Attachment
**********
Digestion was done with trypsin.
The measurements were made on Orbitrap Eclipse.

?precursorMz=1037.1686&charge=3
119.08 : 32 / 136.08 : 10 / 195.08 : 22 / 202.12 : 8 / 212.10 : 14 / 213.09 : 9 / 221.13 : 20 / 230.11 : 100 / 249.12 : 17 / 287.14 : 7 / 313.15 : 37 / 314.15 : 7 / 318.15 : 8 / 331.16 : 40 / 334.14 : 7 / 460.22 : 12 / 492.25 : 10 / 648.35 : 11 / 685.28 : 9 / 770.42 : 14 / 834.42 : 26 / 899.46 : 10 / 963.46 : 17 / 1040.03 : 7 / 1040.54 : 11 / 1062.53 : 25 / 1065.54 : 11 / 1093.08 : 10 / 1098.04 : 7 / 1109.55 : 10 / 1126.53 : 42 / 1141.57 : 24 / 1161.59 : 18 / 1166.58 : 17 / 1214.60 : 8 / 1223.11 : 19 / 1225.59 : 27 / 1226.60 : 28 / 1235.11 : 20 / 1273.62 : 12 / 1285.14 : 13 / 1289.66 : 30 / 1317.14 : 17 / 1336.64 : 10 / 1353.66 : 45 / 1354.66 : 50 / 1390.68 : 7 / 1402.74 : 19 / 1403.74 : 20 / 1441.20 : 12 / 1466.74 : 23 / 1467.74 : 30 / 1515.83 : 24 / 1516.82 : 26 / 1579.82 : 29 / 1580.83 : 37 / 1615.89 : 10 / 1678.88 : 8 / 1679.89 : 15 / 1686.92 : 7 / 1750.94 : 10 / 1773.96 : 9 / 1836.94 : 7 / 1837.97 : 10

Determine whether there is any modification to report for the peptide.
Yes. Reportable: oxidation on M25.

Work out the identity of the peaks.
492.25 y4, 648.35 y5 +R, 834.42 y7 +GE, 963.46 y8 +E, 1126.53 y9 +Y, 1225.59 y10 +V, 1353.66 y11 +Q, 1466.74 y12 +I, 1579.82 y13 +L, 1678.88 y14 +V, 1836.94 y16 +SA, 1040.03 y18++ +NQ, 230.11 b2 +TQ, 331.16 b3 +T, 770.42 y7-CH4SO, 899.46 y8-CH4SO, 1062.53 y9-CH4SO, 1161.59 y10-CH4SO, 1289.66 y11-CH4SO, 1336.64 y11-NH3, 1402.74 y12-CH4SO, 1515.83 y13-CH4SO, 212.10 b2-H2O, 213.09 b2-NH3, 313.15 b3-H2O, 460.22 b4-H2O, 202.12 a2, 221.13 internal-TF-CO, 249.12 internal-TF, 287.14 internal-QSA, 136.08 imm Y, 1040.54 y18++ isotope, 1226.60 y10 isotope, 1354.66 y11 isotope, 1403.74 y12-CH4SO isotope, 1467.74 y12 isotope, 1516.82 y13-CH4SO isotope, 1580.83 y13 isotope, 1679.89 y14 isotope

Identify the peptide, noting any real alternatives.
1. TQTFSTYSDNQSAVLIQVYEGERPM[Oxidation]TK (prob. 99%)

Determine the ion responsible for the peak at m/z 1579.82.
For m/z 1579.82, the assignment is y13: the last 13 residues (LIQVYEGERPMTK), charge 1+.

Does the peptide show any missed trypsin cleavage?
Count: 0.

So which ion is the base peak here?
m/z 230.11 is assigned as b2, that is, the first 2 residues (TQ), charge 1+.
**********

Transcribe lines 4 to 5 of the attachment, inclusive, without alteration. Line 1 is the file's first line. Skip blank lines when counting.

119.08 : 32 / 136.08 : 10 / 195.08 : 22 / 202.12 : 8 / 212.10 : 14 / 213.09 : 9 / 221.13 : 20 / 230.11 : 100 / 249.12 : 17 / 287.14 : 7 / 313.15 : 37 / 314.15 : 7 / 318.15 : 8 / 331.16 : 40 / 334.14 : 7 / 460.22 : 12 / 492.25 : 10 / 648.35 : 11 / 685.28 : 9 / 770.42 : 14 / 834.42 : 26 / 899.46 : 10 / 963.46 : 17 / 1040.03 : 7 / 1040.54 : 11 / 1062.53 : 25 / 1065.54 : 11 / 1093.08 : 10 / 1098.04 : 7 / 1109.55 : 10 / 1126.53 : 42 / 1141.57 : 24 / 1161.59 : 18 / 1166.58 : 17 / 1214.60 : 8 / 1223.11 : 19 / 1225.59 : 27 / 1226.60 : 28 / 1235.11 : 20 / 1273.62 : 12 / 1285.14 : 13 / 1289.66 : 30 / 1317.14 : 17 / 1336.64 : 10 / 1353.66 : 45 / 1354.66 : 50 / 1390.68 : 7 / 1402.74 : 19 / 1403.74 : 20 / 1441.20 : 12 / 1466.74 : 23 / 1467.74 : 30 / 1515.83 : 24 / 1516.82 : 26 / 1579.82 : 29 / 1580.83 : 37 / 1615.89 : 10 / 1678.88 : 8 / 1679.89 : 15 / 1686.92 : 7 / 1750.94 : 10 / 1773.96 : 9 / 1836.94 : 7 / 1837.97 : 10

Determine whether there is any modification to report for the peptide.